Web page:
Bears providing more protection for Jay Cutler
BY SEAN JENSEN firstname.lastname@example.org August 10, 2011 10:48PM
Bears offensive coordinator Mike Martz talks with quarterback Jay Cutler during training camp at Olivet Nazarene University in Bourbonnais, Ill. | Nam Y. Huh~AP
Updated: November 16, 2011 1:19AM
BOURBONNAIS, Ill. — Bears quarterback Jay Cutler didn’t finish the 2010 season, leaving the NFC Championship Game with a Grade II tear of the medial collateral ligament in his left knee early in the third quarter.
But it’s a wonder he lasted that long.
Cutler was sacked or knocked down 79 times, tops in the league according to Pro Football Focus, and he can’t be expected to endure that much duress again in 2011.
“It takes its toll on guys,” Bears offensive coordinator Mike Martz said. “I’ve seen that before with quarterbacks.”
Like a movie on a loop.
In 11 seasons in which he either has been the offensive coordinator or head coach, a Martz-led offense has ranked in the top 10 for most quarterback knockdowns nine times, according to STATS. Cutler, though, has the distinction of being Martz’s only quarterback to lead the league in that category.
“On the offensive line, your job is to protect the quarterback,” Bears center Roberto Garza said. “We have to get better at that, we have to get better at running the football, we have to get better at everything.”
The Bears still are installing basics of Martz’s offense, but there are indications that they will do more to protect Cutler this year.
The Bears’ offense finished 30th in the league in yards last season, but the unit was markedly better late in the year, except against the Green Bay Packers.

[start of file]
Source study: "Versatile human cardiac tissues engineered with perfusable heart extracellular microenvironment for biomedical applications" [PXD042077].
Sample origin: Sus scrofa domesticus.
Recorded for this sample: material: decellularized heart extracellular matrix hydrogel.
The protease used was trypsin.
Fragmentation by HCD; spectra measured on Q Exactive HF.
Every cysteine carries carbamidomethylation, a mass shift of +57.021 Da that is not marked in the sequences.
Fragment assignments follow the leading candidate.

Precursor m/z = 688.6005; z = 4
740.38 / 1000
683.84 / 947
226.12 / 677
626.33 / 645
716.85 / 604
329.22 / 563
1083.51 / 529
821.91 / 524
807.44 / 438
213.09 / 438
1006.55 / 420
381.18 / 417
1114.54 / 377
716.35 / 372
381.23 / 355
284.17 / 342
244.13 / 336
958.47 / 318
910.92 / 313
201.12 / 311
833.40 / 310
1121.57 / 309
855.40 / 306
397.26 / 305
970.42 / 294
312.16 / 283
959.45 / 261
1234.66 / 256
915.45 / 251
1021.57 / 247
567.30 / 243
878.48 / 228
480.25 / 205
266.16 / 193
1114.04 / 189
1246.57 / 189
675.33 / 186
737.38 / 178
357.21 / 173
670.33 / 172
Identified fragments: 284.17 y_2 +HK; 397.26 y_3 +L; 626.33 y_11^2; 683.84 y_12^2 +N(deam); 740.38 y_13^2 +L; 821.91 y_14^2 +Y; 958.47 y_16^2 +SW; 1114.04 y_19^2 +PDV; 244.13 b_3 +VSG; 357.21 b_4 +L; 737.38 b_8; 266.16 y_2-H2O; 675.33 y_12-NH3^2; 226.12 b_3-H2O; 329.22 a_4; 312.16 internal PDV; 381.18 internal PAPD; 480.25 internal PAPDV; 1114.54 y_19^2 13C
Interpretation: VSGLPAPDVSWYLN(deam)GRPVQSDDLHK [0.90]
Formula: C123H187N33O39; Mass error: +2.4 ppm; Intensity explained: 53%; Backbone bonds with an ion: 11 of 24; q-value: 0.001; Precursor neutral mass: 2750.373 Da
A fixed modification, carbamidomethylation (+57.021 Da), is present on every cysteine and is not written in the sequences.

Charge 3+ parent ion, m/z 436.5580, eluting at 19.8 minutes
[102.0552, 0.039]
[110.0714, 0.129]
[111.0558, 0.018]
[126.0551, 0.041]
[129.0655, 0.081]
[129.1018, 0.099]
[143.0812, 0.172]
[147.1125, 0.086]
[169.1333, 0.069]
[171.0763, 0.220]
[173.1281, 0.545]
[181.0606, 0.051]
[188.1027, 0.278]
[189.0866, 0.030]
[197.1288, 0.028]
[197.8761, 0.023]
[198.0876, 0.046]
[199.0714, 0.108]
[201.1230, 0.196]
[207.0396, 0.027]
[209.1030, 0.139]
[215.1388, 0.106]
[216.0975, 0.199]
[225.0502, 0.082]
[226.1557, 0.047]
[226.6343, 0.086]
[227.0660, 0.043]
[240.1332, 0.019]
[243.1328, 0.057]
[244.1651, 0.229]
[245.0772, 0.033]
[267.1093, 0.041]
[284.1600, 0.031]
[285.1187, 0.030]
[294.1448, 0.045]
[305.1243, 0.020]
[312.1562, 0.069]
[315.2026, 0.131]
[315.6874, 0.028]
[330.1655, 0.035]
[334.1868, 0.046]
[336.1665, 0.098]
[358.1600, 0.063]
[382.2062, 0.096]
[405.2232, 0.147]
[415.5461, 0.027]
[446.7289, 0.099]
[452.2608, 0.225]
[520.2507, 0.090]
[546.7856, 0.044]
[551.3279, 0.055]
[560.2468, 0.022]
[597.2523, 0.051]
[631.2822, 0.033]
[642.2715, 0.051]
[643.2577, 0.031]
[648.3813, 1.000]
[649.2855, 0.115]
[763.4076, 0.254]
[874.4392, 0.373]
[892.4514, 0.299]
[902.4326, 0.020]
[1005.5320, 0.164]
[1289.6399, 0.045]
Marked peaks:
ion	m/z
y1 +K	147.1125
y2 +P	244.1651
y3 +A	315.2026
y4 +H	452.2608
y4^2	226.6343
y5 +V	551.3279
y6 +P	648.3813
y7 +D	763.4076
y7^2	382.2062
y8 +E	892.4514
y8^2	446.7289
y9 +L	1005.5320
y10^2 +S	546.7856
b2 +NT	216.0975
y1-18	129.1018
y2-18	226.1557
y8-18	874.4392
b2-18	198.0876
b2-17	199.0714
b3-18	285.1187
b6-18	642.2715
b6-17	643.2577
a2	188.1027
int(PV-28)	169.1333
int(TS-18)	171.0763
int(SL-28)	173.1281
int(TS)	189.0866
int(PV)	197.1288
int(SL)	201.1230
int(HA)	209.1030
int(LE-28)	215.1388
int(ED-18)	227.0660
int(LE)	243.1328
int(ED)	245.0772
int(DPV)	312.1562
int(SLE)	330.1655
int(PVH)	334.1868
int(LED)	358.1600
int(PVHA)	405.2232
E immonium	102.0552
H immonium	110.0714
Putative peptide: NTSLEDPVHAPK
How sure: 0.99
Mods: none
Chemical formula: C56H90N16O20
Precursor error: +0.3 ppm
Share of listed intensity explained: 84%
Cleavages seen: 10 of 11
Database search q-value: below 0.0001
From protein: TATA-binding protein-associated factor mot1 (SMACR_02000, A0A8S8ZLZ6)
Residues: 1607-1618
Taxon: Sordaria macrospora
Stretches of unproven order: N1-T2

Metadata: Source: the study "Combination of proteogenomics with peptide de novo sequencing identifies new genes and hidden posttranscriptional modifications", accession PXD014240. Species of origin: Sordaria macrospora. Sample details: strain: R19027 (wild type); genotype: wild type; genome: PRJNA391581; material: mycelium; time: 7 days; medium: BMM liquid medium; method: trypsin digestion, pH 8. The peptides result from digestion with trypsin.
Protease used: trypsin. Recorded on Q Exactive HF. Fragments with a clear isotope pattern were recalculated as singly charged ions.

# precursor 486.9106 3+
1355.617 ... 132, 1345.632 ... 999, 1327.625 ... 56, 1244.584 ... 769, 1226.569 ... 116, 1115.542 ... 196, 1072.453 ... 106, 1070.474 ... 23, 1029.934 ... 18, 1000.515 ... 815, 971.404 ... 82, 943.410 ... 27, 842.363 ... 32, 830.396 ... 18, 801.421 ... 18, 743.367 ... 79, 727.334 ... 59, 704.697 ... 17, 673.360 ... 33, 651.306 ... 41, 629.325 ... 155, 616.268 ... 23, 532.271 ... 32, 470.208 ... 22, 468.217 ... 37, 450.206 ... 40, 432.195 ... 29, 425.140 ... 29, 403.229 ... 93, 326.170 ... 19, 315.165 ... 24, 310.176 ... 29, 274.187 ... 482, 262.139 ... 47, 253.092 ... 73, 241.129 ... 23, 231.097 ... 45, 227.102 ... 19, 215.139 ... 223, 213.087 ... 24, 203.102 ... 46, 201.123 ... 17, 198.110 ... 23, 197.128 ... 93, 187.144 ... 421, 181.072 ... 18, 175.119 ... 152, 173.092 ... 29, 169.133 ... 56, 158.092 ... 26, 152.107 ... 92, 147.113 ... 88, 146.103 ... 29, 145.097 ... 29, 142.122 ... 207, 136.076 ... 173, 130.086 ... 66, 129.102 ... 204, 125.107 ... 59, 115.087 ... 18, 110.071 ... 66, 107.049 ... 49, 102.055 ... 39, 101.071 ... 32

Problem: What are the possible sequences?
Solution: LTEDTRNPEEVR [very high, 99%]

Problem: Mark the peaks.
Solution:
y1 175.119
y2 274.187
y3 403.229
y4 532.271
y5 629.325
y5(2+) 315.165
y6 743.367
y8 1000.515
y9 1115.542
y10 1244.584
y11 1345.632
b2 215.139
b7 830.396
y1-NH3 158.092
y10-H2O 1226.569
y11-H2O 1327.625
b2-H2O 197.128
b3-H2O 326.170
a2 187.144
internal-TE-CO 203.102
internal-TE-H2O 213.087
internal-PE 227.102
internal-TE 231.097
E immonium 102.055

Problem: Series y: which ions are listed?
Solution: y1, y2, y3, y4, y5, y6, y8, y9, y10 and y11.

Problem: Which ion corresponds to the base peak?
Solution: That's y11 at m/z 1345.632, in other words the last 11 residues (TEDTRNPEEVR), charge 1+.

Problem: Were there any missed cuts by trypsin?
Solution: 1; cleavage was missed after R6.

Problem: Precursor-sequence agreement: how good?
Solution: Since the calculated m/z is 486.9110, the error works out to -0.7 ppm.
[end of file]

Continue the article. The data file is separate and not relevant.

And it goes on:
With changes to the offensive line, Martz said the focus was solely on winning.
“We had to play ‘Star Wars’ last year,” Martz said. “Then kind of mirrors and smoke and stuff. But once we got squared off on the offensive line, then we got to playing football again.”
The Bears averaged nearly 38 points in their last three victories, against the Seattle Seahawks, New York Jets and Minnesota Vikings, and Martz expects to build on that momentum.
“We feel like we should be able to continue to improve from where we left off and make a quantum leap in some other areas,” Martz said. “With the number of receivers we have and the quality there, I would think we’d be much better there.”
While they’ve been dogged for not doing enough, the Bears believe they’ve upgraded their pass protection with first-round draft pick Gabe Carimi and free-agent tight end Matt Spaeth. And while starting tight end Kellen Davis isn’t new, he’ll be an upgrade as a blocker over Greg Olsen.
“That’s going to help,” Martz said of the tweaks. “We’ve also got another runner, so we can take some of that pressure off of [Cutler].”
That runner is Marion Barber, who has a reputation for churning out tough yards.
The Bears also added veteran center Chris Spencer, who still could find his way into the starting lineup if one of the other interior linemen falters. Left guard Chris Williams has looked the shakiest, but he has been holding his ground better.
Recently, Bears offensive line coach Mike Tice got snappy when asked about his unit’s view on curbing the league-high 52 sacks Cutler endured last season.
“When we looked at the whole season and we evaluated who belonged to what hits and what sacks, they weren’t 100 percent to the line,” Tice said. “That’s all I’m going to say.”
With his voluminous playbook, Martz has number of plays to ease Cutler’s burden. But the most obvious will be the use of Spaeth and Davis in two-tight-end formations. The Bears are confident that both are more reliable blockers than Olsen and Brandon Manumaleuna, yet they also are effective receivers.
One of the more effective plays in training camp has been a “hot route” to Davis, a play in which, with the threat of a heavy pass rush, Cutler drops back quickly and darts the ball to the tight end in stride, barely off the line of scrimmage.
“Kellen has stepped to the forefront and established himself not just as a blocker, but also a pretty dynamic receiver in practice,” Martz said. “There are some things coming out of this that you get pretty excited about.”
As for Cutler, he said his command of the offense is “night and day.”
“I feel more comfortable with the reads and where I’m going with the ball,” he said. “It’s just a matter of getting the offense line worked out and giving me and the receivers time.”
Later, though, he concluded the thought by adding of the offensive line, “Those guys, I think, they might surprise some people.”
He certainly is counting on it.